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Starting services using a display manager

I had a hard time trying to use systemd --user with a display manager. I use Slim, so I just put systemd --user & in my ~/.xinitrc just before starting my WM (Awesome). Systemd started but nothing else happened. In fact I had to create a file in ~/.config/systemd/user/ containing only


and then enable services provided that each file contains


Then all went well, systemd --user launch a dbus user session and all enabled service.

I think the important part is the file, which is documented in Systemd/User#Using /usr/lib/systemd/systemd --user To Manage Your Session but not at all talked about in the previous sections. I'm not sure how to add this to the wiki, or even if my method is the right way to do it using a DM, So I prefer discuss this on this page. Ianux (talk) 17:57, 14 September 2013 (UTC)Reply


After setting variable in /etc/systemd/system/user@.service.d/dbus.conf it is present in systemd --user (and its services) environment, as can be verified by systemctl --user show-environment, but how is it exactly passed to session processes? Pmartycz (talk) 14:20, 4 July 2015 (UTC)Reply

It isn't, because systemd --user runs outside the user session. The default /etc/X11/xinit/xinitrc.d/ starts another bus exclusively for the X session. -- Lahwaacz (talk) 14:43, 4 July 2015 (UTC)Reply
I thought the intent of this guide was to setup a single "user" bus shared by all user sessions (X, text, remote SSH logins) and by systemd --user, wasn't it? Pmartycz (talk) 18:16, 4 July 2015 (UTC)Reply
The first paragraph of Systemd/User#D-Bus explains the purpose. There are multiple different ways which will all "work" in certain cases. The current recommended way seems to be having multiple user buses, but in the future, as grawity indicated below, there will be only a single bus. If you want to see if the single bus aproach works for you, just export DBUS_SESSION_BUS_ADDRESS=unix:path=/run/user/$UID/bus from your shell startup file and make sure that /etc/X11/xinit/xinitrc.d/ is not run. -- Lahwaacz (talk) 18:48, 4 July 2015 (UTC)Reply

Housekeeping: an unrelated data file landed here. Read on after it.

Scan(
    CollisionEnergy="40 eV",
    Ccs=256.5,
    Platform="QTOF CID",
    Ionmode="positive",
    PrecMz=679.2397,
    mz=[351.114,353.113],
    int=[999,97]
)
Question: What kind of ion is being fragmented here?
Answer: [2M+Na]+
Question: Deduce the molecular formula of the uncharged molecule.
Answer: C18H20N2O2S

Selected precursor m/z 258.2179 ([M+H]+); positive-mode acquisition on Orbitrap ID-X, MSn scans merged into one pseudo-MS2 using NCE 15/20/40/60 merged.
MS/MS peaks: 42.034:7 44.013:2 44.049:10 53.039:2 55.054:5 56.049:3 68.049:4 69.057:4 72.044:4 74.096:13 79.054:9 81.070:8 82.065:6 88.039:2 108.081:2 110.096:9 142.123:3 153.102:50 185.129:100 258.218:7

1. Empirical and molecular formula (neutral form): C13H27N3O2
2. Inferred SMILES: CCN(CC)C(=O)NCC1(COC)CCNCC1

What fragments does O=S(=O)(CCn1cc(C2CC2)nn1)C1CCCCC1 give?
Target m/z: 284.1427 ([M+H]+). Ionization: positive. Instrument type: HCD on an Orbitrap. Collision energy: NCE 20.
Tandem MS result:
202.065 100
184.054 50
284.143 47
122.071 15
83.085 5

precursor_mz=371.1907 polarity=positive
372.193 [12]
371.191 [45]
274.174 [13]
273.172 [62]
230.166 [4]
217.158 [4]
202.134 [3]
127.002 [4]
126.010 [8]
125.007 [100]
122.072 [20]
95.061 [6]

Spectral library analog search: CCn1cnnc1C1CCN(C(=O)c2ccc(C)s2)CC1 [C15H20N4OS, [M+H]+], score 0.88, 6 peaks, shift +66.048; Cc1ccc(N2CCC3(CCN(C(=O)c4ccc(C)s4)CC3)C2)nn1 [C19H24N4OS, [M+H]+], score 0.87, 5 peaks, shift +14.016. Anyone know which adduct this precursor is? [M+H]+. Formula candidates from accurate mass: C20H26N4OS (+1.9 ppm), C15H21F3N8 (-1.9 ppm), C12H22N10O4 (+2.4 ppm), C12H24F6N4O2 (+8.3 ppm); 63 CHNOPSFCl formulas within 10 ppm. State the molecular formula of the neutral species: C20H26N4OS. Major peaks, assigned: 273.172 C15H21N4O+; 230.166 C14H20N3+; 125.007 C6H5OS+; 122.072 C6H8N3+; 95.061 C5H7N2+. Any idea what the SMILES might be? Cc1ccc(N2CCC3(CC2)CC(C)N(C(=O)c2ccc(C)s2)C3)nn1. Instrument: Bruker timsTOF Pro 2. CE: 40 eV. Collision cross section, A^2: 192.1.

Somehow it wasn't clear to me. Anyway, I think the best place for setting this variable would be somewhere in PAM. Pmartycz (talk) 21:02, 4 July 2015 (UTC)Reply
On a kdbus system, pam_systemd would set it for you. --grawity (talk) 16:06, 4 July 2015 (UTC)Reply

Simplifying the Xorg and Systemd section

Why doesn't the Systemd/User#Xorg_and_systemd just use the startx wrapper program? I set up a service file like this and it seems to work just fine:

Description=Xorg server

SuccessExitStatus=0 1


This seems a lot simpler than the configuration described. Sorry if this is a dumb question! Siddharthist (talk) 02:49, 9 May 2016 (UTC)Reply

Variable expansion implied by Service example

The example under the Service example section implies that variable expansion will work in a systemd unit, however, from my understanding and experience this is not the case and so the PATH variable would not be extended as it might seem. Flungo (talk) 19:49, 28 August 2016 (UTC)Reply

Expansion of variables works in systemd units, see systemd.service(5) § COMMAND_LINES. It's just that $PATH in the systemd unit is not the same as $PATH in the shell, most notably the value does not propagate automatically from the shell into systemd. This is what Systemd/User#Environment_variables is all about. -- Lahwaacz (talk) 13:49, 12 September 2016 (UTC)Reply
The referenced example implied that variable expansion worked within Environment lines. It only works within Command lines, per the linked manpage. And even then it only works as a bare word, like /bin/true $FOO bar. To use within a word it must be wrapped in curlies, like PATH=${FOO}:/bin. I updated the example to remove the variable reference. Sj26 (talk) 15:51, 11 March 2017 (UTC)Reply

user@userid.service.d drop-ins

Since I'm researching ways to pass environment variables to systemd --user I found out you can actually create a drop-in directory for a specific userid (eg /etc/systemd/system/user@1000.service.d/. I thought about mentioning it in the page, but I am not sure it is good practice. What do you think? Farsil (talk) 22:15, 6 December 2016 (UTC)Reply

One use case is when a user install (user) packages from some source. In that case, the drop-in ability might has the same advantages, and disadvantages, as in the system case. Regid (talk) 14:48, 9 August 2020 (UTC)Reply

Setting up DISPLAY variable for systemd-user unit under Wayland session

On Wayland session (notably Weston), the /etc/X11/xinit/xinitrc.d/ is not parsed, so that systemd-user units don't aware of the DISPLAY environment variable.